Missionaries at the Whitney store tell of the early Saints’ sacrifice in building the temple. They tell how Brigham Young was responsible for much of the wood carving and carpentry work in the temple. Though impoverished, he followed the Prophet’s request to stay in Kirtland and work on the temple rather than find more lucrative employment elsewhere.
Many Kirtland residents—not members of the Church—graciously help the elders collect historical information. Some, such as Frank Ray, who died in June 1978, live in homes with historical significance. His home on Joseph Street (named after the Prophet) was once owned by Vinson Knight, counselor in the Kirtland bishopric.
Other Kirtland residents also have knowledge to share. Elizabeth Hitchcock, whose husband is a descendent of a relative of Isaac Morley, studied Kirtland Temple architecture and gave useful background information to the elders. Information also comes from such people as Susie Kunzman, a woman in her eighties who recalls playing hide-and-seek in the temple as a child.
Also helpful are Lewis Schupp of nearby East-Lake, Ohio, descendant of early-day Kirtland settlers, and Jim Naughton, former Kirtland mayor, who helps the elders understand the city’s politics and economics. From Earl Curry, longtime Kirtland resident, they learn how he and other workmen restored the temple interior and structure.
As the missionaries’ information has grown, so has their circle of friends. Many Kirtland residents welcome them into their homes. The president of the stake of the Reorganized Church at Kirtland, William Clinefelter, has been cordial to the missionaries; he has met with them in his office, and, on occasion, has played golf with them on their preparation days.
“It is a challenge and a privilege to labor among the RLDS people,” says Elder Michael Fitzgerald of Monmouth, Oregon, who was transferred to Kirtland at the conclusion of Elder Baum’s mission. “Certainly it is a unique circumstance to meet people who already believe that Joseph Smith was a prophet and that the Book of Mormon is true.”
While the missionaries work in Kirtland, the Church continues to grow around it. Missionaries in the Kirtland zone bring numerous investigators from nearby towns to Church meetings. Some converts are first introduced to the Church at visitors’ centers. Others become interested through the Book of Mormon. Many members bring their friends.
Many strong members have moved into the area—often feeling inspired to make the move. Zane Lee was one of those. A descendant of Levi Hancock, one of the original seven presidents of the First Quorum of the Seventy, he moved to Ohio twelve years ago when he was offered a job in Cleveland.
“I wondered why I was here. It was a real struggle, except I knew I was supposed to be here.” As the Lees moved, things went wrong. Their baby was born early; they couldn’t sell their home in Denver and had to live in a Cleveland motel; they had to borrow money; the job didn’t work out well. But Brother Lee soon saw a purpose in moving: while they still lived at the motel, he was called as a counselor in the bishopric. Since then, he has served as bishop, high council member, and first counselor in the stake presidency.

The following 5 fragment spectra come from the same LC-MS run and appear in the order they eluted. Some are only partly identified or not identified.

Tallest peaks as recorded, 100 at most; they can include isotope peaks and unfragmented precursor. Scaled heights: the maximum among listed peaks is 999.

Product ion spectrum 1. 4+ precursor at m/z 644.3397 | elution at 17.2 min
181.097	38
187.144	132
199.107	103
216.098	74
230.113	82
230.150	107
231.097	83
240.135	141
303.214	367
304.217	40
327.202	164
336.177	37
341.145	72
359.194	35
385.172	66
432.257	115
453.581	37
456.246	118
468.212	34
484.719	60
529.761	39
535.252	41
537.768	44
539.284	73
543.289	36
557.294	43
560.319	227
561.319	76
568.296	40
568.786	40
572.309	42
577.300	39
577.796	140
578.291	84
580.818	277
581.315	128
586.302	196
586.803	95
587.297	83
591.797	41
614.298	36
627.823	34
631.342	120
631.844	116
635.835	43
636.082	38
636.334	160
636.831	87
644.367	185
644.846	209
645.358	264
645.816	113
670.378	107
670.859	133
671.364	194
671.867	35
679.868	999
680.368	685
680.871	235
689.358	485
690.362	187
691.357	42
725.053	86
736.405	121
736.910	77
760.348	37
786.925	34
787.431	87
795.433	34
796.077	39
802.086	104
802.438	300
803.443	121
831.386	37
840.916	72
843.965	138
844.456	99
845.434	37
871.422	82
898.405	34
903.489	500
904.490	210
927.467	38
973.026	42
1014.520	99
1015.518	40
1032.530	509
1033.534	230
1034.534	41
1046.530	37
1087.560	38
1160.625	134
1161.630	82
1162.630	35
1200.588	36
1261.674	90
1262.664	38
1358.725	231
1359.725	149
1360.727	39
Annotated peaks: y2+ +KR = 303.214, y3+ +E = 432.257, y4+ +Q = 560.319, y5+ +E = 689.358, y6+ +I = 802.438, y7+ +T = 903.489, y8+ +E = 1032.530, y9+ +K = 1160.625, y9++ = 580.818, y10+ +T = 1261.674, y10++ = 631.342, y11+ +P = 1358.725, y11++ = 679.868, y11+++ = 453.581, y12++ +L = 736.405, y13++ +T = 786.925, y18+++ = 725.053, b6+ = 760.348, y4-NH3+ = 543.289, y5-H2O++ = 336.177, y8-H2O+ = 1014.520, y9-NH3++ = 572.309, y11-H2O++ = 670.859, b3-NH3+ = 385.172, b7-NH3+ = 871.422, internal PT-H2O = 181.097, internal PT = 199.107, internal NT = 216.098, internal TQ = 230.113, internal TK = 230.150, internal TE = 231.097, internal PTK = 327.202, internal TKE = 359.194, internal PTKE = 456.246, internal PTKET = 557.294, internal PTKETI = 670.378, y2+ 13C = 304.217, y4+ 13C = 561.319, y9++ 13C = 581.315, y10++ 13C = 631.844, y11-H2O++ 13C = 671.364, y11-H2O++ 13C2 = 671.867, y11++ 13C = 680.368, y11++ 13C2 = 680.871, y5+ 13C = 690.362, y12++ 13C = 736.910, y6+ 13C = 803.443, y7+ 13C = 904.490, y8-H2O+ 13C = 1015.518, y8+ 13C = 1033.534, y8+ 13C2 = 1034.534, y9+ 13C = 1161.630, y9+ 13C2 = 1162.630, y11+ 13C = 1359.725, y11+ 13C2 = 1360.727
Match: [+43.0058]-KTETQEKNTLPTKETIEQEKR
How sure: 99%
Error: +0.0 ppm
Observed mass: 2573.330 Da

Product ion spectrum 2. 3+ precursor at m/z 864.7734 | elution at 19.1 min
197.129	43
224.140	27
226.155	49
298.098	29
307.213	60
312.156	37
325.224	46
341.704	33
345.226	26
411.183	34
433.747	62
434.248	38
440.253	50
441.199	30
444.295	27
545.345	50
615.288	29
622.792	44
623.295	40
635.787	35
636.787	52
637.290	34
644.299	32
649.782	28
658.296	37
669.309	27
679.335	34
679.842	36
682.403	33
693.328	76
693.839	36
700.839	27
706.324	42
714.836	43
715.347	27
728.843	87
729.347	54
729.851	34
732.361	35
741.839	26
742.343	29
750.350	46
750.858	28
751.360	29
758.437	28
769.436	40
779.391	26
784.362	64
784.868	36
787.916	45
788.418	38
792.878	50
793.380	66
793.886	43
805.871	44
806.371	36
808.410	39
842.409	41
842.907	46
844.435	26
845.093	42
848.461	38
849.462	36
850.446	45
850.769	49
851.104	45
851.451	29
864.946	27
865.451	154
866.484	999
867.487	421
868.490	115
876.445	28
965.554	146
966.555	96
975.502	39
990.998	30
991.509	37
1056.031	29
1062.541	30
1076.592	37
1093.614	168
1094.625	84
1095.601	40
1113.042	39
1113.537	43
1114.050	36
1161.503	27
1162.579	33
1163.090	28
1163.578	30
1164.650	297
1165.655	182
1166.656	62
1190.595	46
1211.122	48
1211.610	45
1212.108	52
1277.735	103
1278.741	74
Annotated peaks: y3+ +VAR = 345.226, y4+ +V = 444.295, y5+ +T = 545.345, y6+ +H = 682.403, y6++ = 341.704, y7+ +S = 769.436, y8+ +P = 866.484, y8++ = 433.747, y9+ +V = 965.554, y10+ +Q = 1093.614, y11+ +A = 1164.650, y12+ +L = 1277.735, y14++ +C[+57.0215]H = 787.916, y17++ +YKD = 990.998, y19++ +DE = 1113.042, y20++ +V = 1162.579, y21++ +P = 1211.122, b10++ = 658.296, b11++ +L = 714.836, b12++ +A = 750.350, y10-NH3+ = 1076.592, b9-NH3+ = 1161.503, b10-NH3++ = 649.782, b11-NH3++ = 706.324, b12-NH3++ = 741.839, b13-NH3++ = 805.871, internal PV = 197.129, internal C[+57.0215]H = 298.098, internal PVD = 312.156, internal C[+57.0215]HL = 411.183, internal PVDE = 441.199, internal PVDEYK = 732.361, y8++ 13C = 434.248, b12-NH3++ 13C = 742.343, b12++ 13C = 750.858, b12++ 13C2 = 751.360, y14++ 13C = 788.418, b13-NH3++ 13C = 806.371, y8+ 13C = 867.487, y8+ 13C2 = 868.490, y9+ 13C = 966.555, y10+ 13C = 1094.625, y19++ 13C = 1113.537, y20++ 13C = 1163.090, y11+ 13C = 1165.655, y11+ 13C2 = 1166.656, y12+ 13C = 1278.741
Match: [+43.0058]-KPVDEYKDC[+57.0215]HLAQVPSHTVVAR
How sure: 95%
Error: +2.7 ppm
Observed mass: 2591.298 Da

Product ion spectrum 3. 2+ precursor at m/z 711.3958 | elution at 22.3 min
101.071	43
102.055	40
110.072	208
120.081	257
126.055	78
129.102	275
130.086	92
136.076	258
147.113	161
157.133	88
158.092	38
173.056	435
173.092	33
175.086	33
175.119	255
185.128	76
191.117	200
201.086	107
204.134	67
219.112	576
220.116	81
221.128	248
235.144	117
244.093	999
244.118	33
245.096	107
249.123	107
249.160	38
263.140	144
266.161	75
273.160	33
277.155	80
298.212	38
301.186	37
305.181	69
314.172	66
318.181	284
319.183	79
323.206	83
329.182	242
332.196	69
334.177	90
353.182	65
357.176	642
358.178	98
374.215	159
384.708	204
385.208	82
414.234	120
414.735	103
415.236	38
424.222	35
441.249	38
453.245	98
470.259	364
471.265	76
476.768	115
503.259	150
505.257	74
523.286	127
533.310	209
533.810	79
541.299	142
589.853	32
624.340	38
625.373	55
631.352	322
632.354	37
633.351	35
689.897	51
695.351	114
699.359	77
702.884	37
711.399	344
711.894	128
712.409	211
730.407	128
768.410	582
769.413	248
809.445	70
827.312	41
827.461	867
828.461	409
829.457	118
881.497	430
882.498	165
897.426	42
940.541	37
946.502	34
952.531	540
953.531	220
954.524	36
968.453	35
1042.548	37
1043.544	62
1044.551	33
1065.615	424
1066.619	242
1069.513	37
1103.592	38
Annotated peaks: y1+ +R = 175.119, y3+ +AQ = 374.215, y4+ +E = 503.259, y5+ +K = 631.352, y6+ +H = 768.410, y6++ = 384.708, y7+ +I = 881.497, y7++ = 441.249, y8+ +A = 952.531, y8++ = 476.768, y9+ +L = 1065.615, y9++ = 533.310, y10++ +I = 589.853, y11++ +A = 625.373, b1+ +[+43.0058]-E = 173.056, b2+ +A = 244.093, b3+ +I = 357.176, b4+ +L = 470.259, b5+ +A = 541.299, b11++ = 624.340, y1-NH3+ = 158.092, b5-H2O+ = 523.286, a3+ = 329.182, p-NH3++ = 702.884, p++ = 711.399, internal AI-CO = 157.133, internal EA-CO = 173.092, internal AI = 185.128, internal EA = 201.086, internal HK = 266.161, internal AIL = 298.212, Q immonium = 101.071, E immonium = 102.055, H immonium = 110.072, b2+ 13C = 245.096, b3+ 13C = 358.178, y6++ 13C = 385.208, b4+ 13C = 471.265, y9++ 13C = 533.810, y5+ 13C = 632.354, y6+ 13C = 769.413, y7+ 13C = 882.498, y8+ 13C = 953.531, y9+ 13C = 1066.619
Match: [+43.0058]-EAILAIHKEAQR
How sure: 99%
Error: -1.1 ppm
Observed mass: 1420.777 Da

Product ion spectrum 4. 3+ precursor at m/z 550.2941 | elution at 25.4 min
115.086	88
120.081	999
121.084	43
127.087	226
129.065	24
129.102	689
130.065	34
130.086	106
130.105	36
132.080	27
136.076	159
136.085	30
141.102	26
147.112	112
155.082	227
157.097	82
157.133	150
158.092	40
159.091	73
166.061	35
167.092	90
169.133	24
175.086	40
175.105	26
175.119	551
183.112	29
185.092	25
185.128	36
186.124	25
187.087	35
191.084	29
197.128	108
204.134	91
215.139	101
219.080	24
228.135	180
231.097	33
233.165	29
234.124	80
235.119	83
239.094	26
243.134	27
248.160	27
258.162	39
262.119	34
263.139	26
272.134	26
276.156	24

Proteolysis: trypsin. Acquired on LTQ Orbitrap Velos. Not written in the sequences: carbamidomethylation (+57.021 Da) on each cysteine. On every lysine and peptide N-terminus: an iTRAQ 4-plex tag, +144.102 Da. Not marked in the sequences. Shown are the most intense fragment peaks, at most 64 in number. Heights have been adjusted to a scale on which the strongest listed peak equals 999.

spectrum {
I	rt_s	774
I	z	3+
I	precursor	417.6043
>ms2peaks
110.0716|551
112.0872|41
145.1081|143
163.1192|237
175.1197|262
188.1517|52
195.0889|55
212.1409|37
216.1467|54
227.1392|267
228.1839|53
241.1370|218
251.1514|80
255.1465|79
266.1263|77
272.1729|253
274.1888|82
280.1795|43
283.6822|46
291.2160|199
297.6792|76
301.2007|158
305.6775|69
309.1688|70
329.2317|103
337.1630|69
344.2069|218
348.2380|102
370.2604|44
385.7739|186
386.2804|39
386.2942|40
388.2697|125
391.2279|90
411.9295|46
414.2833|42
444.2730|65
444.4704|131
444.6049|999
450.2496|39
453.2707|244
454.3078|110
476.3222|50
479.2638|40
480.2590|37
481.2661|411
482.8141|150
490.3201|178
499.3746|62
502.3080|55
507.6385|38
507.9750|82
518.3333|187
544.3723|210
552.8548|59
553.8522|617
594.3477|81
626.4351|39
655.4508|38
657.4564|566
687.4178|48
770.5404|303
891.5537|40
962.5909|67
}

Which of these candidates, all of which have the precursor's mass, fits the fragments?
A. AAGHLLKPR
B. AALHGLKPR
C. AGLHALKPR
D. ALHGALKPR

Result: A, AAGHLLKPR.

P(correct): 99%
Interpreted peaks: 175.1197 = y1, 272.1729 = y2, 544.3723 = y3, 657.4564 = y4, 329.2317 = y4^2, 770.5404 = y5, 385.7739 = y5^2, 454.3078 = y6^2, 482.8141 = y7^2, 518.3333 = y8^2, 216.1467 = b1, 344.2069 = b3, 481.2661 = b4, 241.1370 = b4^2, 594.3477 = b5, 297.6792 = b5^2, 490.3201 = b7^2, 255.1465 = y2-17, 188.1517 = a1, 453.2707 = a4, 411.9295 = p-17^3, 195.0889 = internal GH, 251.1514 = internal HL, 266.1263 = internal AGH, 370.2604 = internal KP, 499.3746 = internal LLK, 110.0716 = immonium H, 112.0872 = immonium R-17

While he has lived in Ohio, Church membership in the area has tripled. When the stake was divided four years ago, it had fourteen wards and branches. Now there are twenty-two wards in the Cleveland and Akron stakes.
Jack Davis, bishop of the Kirtland Ward, also feels that the Lord guided his family to Kirtland. The job transfer that took him to the Kirtland area was unprecedented in his company. “It was an unusual circumstance that brought us to the area. We felt like we were meant to be here.”
Members of the Kirtland Ward say that living in the area poses some challenges but offers great rewards.
“There are a lot of misconceptions,” says Andy Walter, a mother who joined the Church with her family shortly after moving to Kirtland’s outskirts. “People automatically assume I’m Reorganized, but people that take time to know me find out that I’m a Mormon,” she says.
Dorothy Lasker says the misconceptions about the Church make her feel a need to live the gospel and “extend” herself. “People that know you are looking to you as an example,” she says.
Not having a meetinghouse yet has been difficult. “We have met in this building and that building, and we have no identity with where we are,” Sister Lasker says. “It’s easier to be recognized when you go to the same spiritual atmosphere. But at the same time, I’ve seen increased spirituality among ward members because of our difficulties.”
President Brewer, many members of the Kirtland Ward, and President Anderson (now a Regional Representative) see the growth of the Church and the work of missionaries in Kirtland as fulfillment of prophecy.
Elder Robert L. Backman of the First Quorum of the Seventy, area supervisor whose responsibilities include Kirtland, was one of many missionaries who visited Kirtland throughout the years. He says he sensed spiritual evidence of the prophecies that Joseph Smith recorded in January 1841: “I, the Lord will build up Kirtland, but I, the Lord, have a scourge prepared for the inhabitants thereof.” (D&C 124:83) Such was the Lord’s displeasure with those early apostates and nonmembers who drove the Saints out of Kirtland.
But promises were also in store. Hyrum Smith, patriarch to the Church, received a revelation in 1841 that promises a bright future for Kirtland, in the Lord’s due time: “I will send forth and build up Kirtland, and it shall be polished and refined according to my word.” (Times and Seasons 1:589, Nov. 1, 1841)
Now, with the growth of the community paralleling that of the Church there, President Anderson feels that Kirtland’s time has come; he believes Kirtland and the Church will both continue to grow.
In January 1976 President Spencer W. Kimball addressed a gathering of thousands of members and nonmembers in Cleveland, and visited Kirtland. Since his visit, missionary work in northern Ohio has boomed. “From that day forward, people have come into the Church in miraculous ways,” President Anderson says. “It became apparent that we were going to have to do something in Kirtland. First it became a dependent branch, and then we were able to establish a ward. So there is no question but that the Lord is building it up.
“Many people think of Kirtland as just part of the Mormon past, but the message of Kirtland is that our heritage of culture and sacrifice remains. There are good lessons to be learned at Kirtland,” President Anderson says. “This town has a message to tell. The Church has a future here.”